This year, March 24 was characterized by a drastically changed objective situation in Argentina and globally, including the eruption of world war and the aggressive promotion by the ruling elites of apologists for fascist dictatorship across Latin America, Europe and South-East Asia.

The rallies on Sunday took place amid a wave of strikes and protests against Milei’s attacks on jobs, wages, pensions and social assistance. In recent days, these struggles have focused on opposing Milei’s plans to fire as many as 70,000 public-sector employees. 

The Peronist-led trade union bureaucracy has so far successfully kept the strikes divided and limited, signing sellout deals accepting layoffs and wage increases far below inflation, which reached 276 percent annually last month. 

Sixty percent of Argentines, including 70 percent of children, are now living in poverty. 

Despite the explosive social and political crisis, the speeches and commentary by organizers, union officials and the pseudo-left have oozed complacency about the threat of a return to fascist forms of rule. Beyond threadbare and empty slogans of “justice” and “remembrance,” there was no attempt to draw the historical lessons of the 1976 coup.

Instead, both the Peronists and their apologists in the so-called Left Workers Front (FIT-U) used the occasion to continue their efforts to channel mass social anger behind appeals to and illusions in the capitalist institutions, including the Peronist parties in Congress, the courts and the Milei administration itself. 

During the years leading up to 1976, these same forces used similar methods to disarm the working class politically, blocking an independent struggle for power and setting the stage for the successful fascist-military coup. 

Beyond the statements by Milei and Villarruel, the events leading up to the anniversary showed that the ruling class is moving headlong to suppress any criticism of the military’s record. 

It seeks to undermine the deeply ingrained democratic consciousness and popular opposition to the military in order to restore its role in national politics and repressive operations, mobilize the most reactionary layers in society against the working class, and prepare a return to dictatorial forms of rule. There is an element of desperation and recklessness in these efforts.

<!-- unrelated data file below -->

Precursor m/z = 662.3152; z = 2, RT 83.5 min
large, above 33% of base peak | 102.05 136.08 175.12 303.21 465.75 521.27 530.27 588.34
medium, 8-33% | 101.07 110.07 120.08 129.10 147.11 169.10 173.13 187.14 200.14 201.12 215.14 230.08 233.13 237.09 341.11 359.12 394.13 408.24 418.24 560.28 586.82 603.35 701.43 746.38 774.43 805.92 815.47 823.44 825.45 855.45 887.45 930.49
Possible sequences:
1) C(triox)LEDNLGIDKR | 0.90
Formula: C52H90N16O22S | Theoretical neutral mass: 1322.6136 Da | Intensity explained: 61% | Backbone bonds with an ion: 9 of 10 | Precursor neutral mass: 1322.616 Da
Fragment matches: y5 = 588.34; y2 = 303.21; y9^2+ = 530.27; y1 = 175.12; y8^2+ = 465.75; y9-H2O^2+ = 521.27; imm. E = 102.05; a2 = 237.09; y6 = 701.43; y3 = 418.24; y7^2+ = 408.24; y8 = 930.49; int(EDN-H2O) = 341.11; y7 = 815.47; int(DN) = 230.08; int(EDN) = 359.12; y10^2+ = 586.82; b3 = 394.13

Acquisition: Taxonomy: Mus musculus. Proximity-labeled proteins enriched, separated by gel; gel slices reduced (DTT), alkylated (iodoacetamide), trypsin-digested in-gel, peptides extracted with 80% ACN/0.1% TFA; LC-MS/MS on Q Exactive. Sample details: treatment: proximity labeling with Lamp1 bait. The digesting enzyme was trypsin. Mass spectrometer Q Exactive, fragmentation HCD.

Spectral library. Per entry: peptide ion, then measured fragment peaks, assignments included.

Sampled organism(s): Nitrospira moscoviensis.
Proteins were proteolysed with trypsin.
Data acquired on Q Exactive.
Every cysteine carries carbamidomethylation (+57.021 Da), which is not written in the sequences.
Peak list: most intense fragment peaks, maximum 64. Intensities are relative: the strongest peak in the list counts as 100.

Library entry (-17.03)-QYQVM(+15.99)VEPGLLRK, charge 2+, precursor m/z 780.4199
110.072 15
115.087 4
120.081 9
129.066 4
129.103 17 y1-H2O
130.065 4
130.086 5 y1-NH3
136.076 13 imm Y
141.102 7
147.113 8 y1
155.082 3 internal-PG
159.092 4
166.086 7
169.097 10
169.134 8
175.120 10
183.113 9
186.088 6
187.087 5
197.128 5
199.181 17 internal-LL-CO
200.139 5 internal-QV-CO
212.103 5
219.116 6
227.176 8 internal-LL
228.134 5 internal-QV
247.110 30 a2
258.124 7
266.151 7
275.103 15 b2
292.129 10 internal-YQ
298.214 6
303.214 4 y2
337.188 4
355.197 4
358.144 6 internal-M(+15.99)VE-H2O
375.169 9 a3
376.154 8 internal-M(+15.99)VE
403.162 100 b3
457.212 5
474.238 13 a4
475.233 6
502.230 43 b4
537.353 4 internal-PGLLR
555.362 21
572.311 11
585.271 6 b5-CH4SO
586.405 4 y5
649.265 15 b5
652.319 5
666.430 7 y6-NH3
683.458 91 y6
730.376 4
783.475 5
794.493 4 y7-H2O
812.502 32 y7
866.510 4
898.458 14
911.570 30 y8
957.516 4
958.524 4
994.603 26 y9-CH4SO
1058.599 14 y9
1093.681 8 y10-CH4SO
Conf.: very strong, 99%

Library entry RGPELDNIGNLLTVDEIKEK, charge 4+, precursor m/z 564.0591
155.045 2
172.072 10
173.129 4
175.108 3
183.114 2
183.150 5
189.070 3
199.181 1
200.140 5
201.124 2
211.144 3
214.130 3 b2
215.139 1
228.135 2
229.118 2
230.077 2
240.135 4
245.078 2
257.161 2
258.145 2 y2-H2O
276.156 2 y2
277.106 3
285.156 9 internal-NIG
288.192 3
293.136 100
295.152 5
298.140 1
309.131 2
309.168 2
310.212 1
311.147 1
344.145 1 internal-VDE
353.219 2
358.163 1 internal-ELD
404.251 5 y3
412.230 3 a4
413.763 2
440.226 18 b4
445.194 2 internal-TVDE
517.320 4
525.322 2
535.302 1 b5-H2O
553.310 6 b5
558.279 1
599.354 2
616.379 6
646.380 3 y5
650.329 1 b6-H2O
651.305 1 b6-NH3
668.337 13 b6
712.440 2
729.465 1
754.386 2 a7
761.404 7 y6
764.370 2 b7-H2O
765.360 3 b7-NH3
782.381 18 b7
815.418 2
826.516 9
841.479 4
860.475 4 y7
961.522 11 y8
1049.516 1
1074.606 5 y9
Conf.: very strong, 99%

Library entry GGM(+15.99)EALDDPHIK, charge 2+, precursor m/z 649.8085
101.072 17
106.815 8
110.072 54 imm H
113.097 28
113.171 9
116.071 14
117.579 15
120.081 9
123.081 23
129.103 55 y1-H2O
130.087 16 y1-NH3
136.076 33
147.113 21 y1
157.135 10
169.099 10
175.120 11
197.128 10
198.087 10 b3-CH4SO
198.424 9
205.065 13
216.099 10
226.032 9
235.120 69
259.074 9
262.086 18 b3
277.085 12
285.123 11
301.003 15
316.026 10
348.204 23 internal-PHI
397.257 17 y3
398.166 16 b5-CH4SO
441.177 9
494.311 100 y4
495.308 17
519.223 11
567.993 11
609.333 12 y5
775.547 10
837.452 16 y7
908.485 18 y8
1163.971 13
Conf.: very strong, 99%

On March 20, CIA director William Burns arrived in Buenos Aires to meet with the leadership of the intelligence-security apparatus. The timing was extremely provocative and, given the extensive role of the CIA in the dictatorship’s consolidation of power, the visit makes clear that US imperialism plans to use the same level of genocidal violence against any opposition to its interests. 

Moreover, US imperialism clearly considers Argentina and the region more broadly a key front in the plans for the recolonization of the world, as a major source of natural gas, oil, lithium and other key minerals, as well as being one of the world’s main agricultural producers and sources of fresh water. 

In the days between this visit and Sunday’s events, Minister of Defense Luis Petri sent officials to meet with ex-officials of the dictatorship detained at the Campo de Mayo military prison. They  took pictures with activists and wives of the officials demanding their release. 

Patricia Bullrich, Minister of Security, then made the statement that the convicted military and police officials are “unjustly imprisoned.” 

These provocations and rumors in the media about possible pardons led the UN and Inter-American Commissions on Human Rights to issue a joint statement on March 24 calling on “states not to grant pardons, humanitarian amnesties, or benefits” to those convicted of serious human rights violations. Alejandro Slokar, an Argentine federal judge, also made a statement warning that any pardon, amnesty or commutation would violate existing domestic and international laws. 

On March 21, Petri and Bullrich held a press conference to announce a bill in Congress to lift the ban instituted after the dictatorship blocking the military from “intervening in and carrying out domestic security operations.” The announcement followed the sending of troops to the city of Rosario as “logistical support” to ostensibly fight drug cartels. 

Finally, also on March 21, the organization HIJOS, a national network of sons and daughters of victims killed under the military regime, denounced a fascist attack against one of its members. Later during the week, the victim, Sabrina Bölke, who is also a public-sector worker, revealed that on March 5 two armed attackers subjected her to torture, sexual abuse and death threats. 

The attackers drew “VLLC” on her bedroom wall—the Spanish acronym for Milei’s slogan “Long Live Liberty, Carajo.” They then stole documents belonging to HIJOS.

This was the most significant attack by fascist bands since the murder attempt against the Peronist former President Cristina Fernandez de Kirchner in 2022 by a member of a fascist group, Federal Revolution, which includes “Libertarian” pro-Milei fanatics.